A stats tracking application I’ve slowly built over the last six months or so recently started showing some potentially anomalous data for one of its views. A number that has trended upward steadily for all time suddenly dipped substantially (5%) and wallowed about at the low number for a week before beginning to trend upward again. During the low period, I looked into the matter to try to determine whether there was a problem with the stats or whether the numbers were legitimately low.
My first step was to identify any changes that had been made to the stats program immediately prior to the dip. There were a couple of changes that couldn’t possibly have related to the issue and one that seemed unlikely to have caused a problem but that merited investigation. So in a copy of the code and on a copy of the production database, I rolled back the possible culprit and re-crunched the stats. The numbers came back the same, so the possible culprit I had identified was in fact not the culprit.
Next, I wanted to determine whether or not I had made any recent changes to the database structure that could possibly have skewed my calculations (I do all sorts of calculations and caching on raw data). This wasn’t as straightforward as just viewing an svn log to determine when any relevant files were changed. But there is a way to tell when (if not how) a database was last changed. You need only look at the timestamps on the files that contain information about your database structure. This works for mysql, in any case. Here are the steps I took:
- Figure out where your data files are stored. If you don’t know, try typing “ps -eaf |grep mysql” (or the equivalent on your linux distro) and looking for the “datadir” parameter in the command line string. Change into that directory.
- There, you should see a directory whose name corresponds to the database you want to check for changes. Change into that directory.
- Next, do something like “ls -la *.frm” or, if there are many tables, “ls -la <tablename>.frm”. This lists timestamps for the files that store table structure, which tells you when the tables were changed.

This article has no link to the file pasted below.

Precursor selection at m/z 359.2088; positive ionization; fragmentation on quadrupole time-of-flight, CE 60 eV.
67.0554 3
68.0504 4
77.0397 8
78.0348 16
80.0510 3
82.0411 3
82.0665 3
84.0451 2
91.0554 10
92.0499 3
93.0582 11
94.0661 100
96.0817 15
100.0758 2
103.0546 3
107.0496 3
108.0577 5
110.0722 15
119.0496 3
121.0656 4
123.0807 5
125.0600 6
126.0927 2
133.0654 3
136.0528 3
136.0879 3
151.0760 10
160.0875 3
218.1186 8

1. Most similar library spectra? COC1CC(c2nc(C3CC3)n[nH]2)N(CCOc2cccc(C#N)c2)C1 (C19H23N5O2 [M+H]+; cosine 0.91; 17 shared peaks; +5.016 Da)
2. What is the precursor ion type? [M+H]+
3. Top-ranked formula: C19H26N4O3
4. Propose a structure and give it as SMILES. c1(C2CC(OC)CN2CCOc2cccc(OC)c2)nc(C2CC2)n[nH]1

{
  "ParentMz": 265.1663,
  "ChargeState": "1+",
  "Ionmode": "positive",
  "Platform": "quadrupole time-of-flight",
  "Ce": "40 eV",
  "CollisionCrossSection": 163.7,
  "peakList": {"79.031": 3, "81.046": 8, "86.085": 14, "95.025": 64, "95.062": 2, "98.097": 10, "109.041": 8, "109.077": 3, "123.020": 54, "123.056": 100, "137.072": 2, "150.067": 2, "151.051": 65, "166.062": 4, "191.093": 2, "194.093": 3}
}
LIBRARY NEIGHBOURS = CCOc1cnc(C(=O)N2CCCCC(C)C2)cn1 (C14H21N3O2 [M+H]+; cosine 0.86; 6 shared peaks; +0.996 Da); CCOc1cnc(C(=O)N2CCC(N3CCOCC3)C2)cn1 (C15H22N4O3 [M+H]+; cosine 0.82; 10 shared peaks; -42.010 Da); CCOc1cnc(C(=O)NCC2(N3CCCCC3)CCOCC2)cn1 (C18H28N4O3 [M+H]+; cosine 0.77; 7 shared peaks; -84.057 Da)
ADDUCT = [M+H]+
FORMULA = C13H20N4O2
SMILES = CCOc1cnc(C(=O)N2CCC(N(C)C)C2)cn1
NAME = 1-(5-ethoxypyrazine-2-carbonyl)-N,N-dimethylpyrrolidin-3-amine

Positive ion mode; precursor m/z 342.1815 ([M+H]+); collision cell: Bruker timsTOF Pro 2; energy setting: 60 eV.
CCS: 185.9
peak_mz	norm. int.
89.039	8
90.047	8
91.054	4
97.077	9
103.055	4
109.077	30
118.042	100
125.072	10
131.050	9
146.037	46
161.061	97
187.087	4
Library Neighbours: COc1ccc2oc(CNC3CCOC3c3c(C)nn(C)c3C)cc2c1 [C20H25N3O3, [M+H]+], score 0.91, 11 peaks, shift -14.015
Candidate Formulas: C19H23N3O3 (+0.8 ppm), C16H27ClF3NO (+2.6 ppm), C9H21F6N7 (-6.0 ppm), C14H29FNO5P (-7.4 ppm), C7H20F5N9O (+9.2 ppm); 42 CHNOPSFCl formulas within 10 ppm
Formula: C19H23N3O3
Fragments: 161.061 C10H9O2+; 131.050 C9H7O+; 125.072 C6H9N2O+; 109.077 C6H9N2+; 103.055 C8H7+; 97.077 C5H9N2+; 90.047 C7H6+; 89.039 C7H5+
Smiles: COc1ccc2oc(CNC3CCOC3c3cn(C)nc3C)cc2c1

In my case, I have a production database and a staging database that stay pretty close to in sync. Luckily, I had synced data between the two but hadn’t synced a change I had made to a production table’s structure. So the timestamp for my production table corresponded to the date on which our stats dip appeared. I could then get a mysql prompt and type “show create table <tablename>” for both my production and my staging databases to see what the difference between them was.
It turned out to be that I had simply dropped an extraneous index in production, something that shouldn’t have affected my stats. That crunching stats in both the staging and the production environments had the same end result corroborates my conclusion that the index change didn’t matter.
As my stats had begun trending upward again and we had just come off the Thanksgiving holiday break, I felt pretty confident after doing this little diligence pronouncing the dip a product of holiday lag. In any case, now you know, if you didn’t already, how you can check to see when you last changed a mysql table’s structure.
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